I just read a dozen different articles and most appear to be saying that with TSMC's additonal investment of upto $40b, they are expecting 600k wafers per year.

I do quite like other aspects of Hilbert's article though. FJB. Not sure where he got the 6 giga-fabs and 600k wafers a month though, those numbers aren't in the source article.

Screw TSMC for still complaining about the increased manufacturing costs after all the subsidies the US and AZ have given them.
Also them trying to boost H1B numbers because there aren't enough "trained/experienced employees." AZ has a shitload of current and ex-semiconductor employees.
I believe it's suppose to be 600k a year once the second fab comes online. Funny though the Guru3D article mentions eventually 6 fabs running.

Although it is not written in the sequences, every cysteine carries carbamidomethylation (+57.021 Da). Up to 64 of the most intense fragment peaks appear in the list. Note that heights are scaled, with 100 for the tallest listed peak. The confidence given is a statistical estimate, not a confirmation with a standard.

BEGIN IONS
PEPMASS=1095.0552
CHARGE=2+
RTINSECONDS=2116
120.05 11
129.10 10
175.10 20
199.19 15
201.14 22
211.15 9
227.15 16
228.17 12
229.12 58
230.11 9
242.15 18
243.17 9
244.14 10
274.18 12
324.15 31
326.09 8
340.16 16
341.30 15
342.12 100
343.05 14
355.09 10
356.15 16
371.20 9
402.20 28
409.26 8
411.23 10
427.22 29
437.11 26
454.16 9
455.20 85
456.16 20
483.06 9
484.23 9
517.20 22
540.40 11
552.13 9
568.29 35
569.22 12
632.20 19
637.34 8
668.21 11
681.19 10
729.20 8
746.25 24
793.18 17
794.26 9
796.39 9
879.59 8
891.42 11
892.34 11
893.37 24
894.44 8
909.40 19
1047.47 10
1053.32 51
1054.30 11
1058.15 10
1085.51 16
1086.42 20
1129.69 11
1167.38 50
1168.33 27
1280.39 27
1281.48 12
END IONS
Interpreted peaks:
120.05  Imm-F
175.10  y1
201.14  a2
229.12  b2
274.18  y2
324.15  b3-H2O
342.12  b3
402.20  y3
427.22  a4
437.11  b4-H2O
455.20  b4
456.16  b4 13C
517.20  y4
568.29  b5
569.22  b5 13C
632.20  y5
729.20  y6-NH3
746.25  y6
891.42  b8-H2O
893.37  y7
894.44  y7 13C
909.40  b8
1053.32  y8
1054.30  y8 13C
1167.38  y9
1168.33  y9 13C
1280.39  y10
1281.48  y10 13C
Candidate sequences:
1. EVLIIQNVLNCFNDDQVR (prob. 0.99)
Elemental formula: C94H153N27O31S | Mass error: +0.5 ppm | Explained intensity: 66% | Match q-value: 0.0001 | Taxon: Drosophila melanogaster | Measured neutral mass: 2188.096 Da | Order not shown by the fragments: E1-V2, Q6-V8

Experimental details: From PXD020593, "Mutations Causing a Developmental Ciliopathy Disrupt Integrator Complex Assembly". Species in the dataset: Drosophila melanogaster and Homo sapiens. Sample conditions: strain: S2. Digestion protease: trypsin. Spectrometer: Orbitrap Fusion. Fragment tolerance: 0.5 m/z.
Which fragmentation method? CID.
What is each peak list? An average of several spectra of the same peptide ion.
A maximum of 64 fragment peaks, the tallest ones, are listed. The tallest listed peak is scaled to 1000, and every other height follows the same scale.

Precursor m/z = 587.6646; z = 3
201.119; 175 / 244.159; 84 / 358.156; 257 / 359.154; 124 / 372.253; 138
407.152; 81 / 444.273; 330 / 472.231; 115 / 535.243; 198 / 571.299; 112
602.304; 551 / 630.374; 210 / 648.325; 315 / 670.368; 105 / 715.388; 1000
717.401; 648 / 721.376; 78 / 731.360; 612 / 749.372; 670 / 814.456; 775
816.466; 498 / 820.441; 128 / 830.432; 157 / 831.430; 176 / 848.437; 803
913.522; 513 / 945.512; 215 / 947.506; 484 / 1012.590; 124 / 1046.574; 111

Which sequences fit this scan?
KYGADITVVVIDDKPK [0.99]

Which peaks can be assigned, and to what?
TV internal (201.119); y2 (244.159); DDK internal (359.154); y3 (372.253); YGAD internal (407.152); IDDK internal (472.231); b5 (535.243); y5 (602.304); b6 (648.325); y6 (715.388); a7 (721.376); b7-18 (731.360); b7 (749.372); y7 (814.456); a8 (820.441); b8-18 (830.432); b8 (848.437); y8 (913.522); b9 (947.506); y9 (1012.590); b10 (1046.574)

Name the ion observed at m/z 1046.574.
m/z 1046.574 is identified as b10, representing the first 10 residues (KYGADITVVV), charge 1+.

The second fab at TSMC's Arizona site (or the second phase of the Fab 21, depending on how you want to look at it) is set to come online in 2026. It will process wafers using TSMC's N3 process technologies, 3nm class nodes that include N3, N3E, N3P, N3S, and N3X. It will also increase production capacity of the camp to 600,000 wafer starts per year, the company announced on Tuesday. It will come online in 2026 and will be one of the foundry's most advanced fabs outside of Taiwan.
 

pharma

Legend
It also mentions "Vice President Joe Biden" visiting next month [my emphasis], so it has that whole accuracy pedigree pretty much nailed.
Yeah. They have another crew doing these articles and guess it was not proofed before publishing. :whistle:
 

ninelven

PM
Veteran